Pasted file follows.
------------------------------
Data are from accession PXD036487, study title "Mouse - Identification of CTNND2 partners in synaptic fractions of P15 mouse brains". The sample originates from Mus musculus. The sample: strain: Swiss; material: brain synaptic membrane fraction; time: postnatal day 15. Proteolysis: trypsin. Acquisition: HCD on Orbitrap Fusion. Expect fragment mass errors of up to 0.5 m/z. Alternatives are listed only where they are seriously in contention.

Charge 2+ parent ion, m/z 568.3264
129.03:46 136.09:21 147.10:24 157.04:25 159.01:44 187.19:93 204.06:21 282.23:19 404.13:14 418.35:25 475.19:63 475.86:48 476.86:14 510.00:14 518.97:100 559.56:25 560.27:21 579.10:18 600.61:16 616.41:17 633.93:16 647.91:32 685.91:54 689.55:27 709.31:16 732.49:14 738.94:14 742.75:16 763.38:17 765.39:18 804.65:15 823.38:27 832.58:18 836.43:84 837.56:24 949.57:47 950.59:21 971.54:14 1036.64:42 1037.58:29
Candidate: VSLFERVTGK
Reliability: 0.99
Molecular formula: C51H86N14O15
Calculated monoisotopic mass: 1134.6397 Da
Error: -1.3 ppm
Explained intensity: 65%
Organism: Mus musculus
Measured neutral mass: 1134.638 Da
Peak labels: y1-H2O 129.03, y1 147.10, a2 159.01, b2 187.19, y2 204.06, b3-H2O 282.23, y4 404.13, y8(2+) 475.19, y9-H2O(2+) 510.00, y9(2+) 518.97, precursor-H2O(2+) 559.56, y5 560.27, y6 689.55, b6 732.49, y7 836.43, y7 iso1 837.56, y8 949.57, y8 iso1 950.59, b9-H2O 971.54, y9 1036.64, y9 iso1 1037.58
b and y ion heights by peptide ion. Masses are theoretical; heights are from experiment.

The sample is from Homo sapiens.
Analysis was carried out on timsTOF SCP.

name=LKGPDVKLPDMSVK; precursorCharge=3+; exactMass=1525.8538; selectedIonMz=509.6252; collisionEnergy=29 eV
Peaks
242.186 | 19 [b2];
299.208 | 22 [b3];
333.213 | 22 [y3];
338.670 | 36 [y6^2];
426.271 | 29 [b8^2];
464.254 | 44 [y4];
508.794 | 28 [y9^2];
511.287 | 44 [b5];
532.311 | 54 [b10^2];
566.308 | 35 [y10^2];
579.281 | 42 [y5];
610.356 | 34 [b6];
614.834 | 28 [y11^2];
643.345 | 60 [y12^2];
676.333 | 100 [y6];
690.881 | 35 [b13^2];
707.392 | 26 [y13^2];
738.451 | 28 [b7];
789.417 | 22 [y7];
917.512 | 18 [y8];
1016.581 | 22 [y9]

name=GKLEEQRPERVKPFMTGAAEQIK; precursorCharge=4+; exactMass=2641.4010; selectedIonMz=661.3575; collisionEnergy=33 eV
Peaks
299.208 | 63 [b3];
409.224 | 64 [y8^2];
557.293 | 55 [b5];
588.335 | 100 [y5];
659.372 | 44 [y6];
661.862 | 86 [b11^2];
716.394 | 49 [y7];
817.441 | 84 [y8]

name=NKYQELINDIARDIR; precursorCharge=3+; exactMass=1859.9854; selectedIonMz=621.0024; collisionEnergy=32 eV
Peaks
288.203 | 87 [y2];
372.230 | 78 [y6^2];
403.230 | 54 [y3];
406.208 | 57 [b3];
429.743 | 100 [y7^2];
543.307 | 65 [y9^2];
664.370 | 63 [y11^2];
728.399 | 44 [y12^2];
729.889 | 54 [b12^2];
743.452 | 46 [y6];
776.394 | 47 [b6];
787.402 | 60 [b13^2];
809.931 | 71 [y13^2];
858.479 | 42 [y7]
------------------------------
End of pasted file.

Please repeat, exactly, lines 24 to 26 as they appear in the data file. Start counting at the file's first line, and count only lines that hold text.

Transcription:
508.794 | 28 [y9^2];
511.287 | 44 [b5];
532.311 | 54 [b10^2];